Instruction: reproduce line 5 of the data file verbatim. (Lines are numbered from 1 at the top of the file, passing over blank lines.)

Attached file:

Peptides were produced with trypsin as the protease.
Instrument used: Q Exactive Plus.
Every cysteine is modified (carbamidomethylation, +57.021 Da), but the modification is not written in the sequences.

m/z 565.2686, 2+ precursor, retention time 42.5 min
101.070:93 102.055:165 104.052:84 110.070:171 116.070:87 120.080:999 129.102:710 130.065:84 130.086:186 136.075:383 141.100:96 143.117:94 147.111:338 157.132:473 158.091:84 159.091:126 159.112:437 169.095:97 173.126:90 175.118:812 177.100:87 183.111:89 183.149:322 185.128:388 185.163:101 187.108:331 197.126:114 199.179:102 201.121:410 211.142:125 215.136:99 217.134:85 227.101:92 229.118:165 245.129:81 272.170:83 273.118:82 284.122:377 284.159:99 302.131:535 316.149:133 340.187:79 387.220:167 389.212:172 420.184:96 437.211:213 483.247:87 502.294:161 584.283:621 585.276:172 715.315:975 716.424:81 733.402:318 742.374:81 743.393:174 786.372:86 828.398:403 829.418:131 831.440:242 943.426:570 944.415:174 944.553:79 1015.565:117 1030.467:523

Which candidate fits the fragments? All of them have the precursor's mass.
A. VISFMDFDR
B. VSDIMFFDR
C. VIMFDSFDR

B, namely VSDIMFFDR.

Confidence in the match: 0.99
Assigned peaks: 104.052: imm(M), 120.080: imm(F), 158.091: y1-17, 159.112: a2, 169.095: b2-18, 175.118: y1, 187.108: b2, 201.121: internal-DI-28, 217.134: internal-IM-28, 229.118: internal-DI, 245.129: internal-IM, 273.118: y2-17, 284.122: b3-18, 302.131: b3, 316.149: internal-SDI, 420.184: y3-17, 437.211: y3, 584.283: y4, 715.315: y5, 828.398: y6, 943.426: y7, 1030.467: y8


101.070:93 102.055:165 104.052:84 110.070:171 116.070:87 120.080:999 129.102:710 130.065:84 130.086:186 136.075:383 141.100:96 143.117:94 147.111:338 157.132:473 158.091:84 159.091:126 159.112:437 169.095:97 173.126:90 175.118:812 177.100:87 183.111:89 183.149:322 185.128:388 185.163:101 187.108:331 197.126:114 199.179:102 201.121:410 211.142:125 215.136:99 217.134:85 227.101:92 229.118:165 245.129:81 272.170:83 273.118:82 284.122:377 284.159:99 302.131:535 316.149:133 340.187:79 387.220:167 389.212:172 420.184:96 437.211:213 483.247:87 502.294:161 584.283:621 585.276:172 715.315:975 716.424:81 733.402:318 742.374:81 743.393:174 786.372:86 828.398:403 829.418:131 831.440:242 943.426:570 944.415:174 944.553:79 1015.565:117 1030.467:523